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The past that binds us
no longer exists,
or at least, all tangible proof
has been wiped off,
painted over,
carried away in pieces
when you packed into
meticulously labeled boxes
the reality that used to breathe
in the space where
our mutual betrayal
took place long ago,
although we both like
to call it by different names.

It’s all gone now,
the partitions for the cubicles
where my sense of oppression
paced like a caged animal,
that regularly polished glass case
where you showed off
your precious awards,
four of which I won for you,
those gizmos at all the doors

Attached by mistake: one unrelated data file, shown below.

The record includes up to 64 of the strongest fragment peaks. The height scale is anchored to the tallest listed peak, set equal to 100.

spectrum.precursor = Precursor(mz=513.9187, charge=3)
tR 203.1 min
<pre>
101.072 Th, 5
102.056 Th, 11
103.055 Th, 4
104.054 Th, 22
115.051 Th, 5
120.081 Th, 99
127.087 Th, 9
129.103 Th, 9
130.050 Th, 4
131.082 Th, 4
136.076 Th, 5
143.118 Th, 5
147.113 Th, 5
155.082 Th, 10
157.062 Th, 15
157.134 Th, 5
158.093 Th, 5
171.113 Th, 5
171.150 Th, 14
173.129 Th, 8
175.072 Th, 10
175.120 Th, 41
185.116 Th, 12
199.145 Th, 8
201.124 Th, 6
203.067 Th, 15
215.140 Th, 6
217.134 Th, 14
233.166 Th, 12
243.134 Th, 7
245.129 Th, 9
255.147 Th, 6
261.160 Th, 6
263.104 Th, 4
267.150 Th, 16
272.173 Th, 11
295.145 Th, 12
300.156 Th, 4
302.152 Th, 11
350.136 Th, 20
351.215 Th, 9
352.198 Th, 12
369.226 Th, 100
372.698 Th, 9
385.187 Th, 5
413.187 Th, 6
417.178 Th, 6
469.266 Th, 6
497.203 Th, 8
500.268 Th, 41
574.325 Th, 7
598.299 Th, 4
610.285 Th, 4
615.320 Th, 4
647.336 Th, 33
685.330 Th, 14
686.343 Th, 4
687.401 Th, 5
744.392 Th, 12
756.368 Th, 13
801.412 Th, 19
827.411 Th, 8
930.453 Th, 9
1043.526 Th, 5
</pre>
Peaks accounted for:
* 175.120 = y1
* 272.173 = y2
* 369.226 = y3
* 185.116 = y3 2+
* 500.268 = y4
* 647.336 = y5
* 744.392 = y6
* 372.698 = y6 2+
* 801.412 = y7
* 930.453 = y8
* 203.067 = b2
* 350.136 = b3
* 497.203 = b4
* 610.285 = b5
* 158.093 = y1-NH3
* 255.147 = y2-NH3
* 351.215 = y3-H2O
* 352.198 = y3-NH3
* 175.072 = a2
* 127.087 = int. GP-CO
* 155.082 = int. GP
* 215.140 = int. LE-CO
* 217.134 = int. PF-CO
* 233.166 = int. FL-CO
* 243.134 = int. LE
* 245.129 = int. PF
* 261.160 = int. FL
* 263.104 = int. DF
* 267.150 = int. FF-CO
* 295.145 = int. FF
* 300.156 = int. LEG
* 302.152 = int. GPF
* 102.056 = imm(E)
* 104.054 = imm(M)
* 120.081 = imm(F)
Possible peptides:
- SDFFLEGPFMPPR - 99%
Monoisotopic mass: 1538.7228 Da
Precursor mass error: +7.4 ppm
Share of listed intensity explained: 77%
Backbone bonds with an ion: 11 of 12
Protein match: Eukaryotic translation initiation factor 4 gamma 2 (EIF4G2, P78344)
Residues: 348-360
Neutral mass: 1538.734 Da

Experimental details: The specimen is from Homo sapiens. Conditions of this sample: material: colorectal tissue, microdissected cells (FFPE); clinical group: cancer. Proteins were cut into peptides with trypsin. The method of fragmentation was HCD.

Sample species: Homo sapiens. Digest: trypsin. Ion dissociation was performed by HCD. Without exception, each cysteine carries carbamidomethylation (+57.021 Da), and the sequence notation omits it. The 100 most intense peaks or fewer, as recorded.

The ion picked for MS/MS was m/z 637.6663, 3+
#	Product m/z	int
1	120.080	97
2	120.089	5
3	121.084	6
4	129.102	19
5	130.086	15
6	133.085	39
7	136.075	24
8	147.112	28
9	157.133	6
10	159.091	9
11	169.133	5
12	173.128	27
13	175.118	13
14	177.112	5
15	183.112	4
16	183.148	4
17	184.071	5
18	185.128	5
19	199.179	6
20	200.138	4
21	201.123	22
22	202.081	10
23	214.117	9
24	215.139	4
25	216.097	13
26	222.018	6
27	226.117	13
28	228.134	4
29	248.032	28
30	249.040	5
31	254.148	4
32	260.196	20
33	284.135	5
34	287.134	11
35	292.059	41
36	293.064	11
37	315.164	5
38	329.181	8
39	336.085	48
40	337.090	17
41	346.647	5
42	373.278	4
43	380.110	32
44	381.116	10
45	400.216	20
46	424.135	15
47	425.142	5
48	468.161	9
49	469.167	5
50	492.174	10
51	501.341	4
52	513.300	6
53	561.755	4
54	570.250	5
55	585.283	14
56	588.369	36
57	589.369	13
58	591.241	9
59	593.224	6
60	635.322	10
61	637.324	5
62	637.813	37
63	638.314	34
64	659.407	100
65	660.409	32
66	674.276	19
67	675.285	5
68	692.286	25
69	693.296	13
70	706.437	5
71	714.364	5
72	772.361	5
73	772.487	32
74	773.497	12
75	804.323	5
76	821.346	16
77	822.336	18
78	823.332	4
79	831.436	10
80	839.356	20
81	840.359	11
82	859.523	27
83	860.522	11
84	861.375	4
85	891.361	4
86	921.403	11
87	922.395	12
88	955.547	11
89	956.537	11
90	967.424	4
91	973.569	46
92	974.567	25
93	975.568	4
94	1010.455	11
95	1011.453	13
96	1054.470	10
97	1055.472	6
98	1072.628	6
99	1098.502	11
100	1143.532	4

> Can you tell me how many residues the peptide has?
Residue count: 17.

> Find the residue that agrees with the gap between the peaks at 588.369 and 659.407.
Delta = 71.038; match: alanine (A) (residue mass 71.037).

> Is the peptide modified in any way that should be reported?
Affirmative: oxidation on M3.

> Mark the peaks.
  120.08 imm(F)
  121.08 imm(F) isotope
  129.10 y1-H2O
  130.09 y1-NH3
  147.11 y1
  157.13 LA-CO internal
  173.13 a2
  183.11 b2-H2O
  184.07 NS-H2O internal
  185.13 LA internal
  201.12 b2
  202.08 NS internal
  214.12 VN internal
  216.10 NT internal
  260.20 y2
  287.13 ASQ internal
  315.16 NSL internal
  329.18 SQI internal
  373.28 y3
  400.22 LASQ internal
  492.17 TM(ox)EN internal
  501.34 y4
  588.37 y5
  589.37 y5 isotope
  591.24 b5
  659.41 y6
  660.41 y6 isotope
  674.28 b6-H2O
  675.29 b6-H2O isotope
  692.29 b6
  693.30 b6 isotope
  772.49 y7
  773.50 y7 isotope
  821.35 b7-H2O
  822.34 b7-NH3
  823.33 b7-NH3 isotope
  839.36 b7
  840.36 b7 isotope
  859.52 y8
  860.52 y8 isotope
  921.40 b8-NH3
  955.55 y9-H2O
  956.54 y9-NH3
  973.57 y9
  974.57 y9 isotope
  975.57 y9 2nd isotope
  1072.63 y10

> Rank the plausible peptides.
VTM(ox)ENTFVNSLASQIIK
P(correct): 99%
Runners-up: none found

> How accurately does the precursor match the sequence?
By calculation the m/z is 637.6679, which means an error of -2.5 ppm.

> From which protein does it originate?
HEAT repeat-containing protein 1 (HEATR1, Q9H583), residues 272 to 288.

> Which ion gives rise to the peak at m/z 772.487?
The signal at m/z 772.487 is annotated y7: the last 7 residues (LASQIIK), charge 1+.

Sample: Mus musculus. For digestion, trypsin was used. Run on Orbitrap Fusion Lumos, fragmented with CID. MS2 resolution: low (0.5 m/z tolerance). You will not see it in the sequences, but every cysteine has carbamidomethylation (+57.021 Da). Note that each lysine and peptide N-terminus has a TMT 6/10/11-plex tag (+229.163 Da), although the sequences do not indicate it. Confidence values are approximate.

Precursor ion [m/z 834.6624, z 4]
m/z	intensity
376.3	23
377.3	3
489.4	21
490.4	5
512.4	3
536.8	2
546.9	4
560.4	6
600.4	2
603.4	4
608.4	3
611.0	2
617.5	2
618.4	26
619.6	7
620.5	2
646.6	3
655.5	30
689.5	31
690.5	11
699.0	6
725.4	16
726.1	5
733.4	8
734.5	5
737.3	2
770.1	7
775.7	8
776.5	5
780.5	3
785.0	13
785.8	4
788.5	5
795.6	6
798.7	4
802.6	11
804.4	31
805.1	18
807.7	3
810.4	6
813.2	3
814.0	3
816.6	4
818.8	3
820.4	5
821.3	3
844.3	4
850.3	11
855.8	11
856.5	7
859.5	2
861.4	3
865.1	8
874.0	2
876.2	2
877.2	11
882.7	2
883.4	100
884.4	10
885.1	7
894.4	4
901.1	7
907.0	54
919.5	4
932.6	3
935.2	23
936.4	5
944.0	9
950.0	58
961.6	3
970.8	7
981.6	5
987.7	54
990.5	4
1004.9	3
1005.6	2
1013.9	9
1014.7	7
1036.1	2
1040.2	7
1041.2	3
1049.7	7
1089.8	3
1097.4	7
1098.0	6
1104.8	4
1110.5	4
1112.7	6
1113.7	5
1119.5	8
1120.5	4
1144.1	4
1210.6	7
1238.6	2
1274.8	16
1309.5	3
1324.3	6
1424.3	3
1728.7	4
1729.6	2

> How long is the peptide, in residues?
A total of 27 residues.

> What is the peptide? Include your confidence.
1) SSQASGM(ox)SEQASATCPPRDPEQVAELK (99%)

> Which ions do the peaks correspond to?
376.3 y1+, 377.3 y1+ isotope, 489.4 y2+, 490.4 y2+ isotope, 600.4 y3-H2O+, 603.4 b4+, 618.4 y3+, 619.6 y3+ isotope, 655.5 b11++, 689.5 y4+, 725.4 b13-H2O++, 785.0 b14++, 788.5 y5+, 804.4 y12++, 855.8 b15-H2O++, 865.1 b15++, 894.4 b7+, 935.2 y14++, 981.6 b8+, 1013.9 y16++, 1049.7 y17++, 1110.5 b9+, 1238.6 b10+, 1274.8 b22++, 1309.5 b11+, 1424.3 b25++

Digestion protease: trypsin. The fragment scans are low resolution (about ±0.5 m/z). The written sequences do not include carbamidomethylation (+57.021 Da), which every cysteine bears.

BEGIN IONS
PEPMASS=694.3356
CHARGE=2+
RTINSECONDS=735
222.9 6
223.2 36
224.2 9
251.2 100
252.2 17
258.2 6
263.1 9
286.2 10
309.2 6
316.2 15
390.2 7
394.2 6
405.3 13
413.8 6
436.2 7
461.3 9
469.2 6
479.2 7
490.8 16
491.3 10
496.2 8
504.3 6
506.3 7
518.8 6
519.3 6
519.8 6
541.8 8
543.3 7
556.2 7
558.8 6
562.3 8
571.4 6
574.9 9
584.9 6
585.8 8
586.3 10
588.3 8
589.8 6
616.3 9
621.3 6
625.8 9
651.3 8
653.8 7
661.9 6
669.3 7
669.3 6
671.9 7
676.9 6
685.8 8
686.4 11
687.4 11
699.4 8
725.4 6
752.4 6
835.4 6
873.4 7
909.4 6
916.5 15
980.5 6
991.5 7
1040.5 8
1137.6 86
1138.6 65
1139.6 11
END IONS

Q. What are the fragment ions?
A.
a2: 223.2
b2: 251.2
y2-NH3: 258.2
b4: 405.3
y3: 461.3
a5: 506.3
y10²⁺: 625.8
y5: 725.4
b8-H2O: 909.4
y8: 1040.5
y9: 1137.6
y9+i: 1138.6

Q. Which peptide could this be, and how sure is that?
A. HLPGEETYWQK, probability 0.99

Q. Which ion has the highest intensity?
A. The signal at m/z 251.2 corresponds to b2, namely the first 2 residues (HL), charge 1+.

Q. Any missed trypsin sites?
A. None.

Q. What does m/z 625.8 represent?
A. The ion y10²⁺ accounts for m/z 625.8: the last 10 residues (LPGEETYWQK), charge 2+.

that registered with a beep
the exact second we left and entered
to compute each payday
how much we were owed,
all those powerful machines
with which some of the most
brilliant minds of my generation,
at your bidding,
created magic and turned
it over to you to do with
as you pleased.

All of that is no longer there.
All of them have left,
I hope, to create magic
somewhere else.
Nothing remains but an empty floor
to be rented out to someone else
at a steep price,
in a premier office building
in a city where dreams are dreamed

and sometimes spat on

that, and, I guess,
some questions that will never
be answered, filed in drawers that
are no longer where I last saw them,
and a million anecdotes and
old conversations that will
from now on be floating
in the void where
intertwined lives used to be,
scattered in the memories
of two hundred displaced employees
on their two hundred new,
different paths,
without a physical place to run to
if they ever get homesick
and wish to visit

a hole in the city
scraping at the sky.

“Concrete Valley” by photographer Anna Varona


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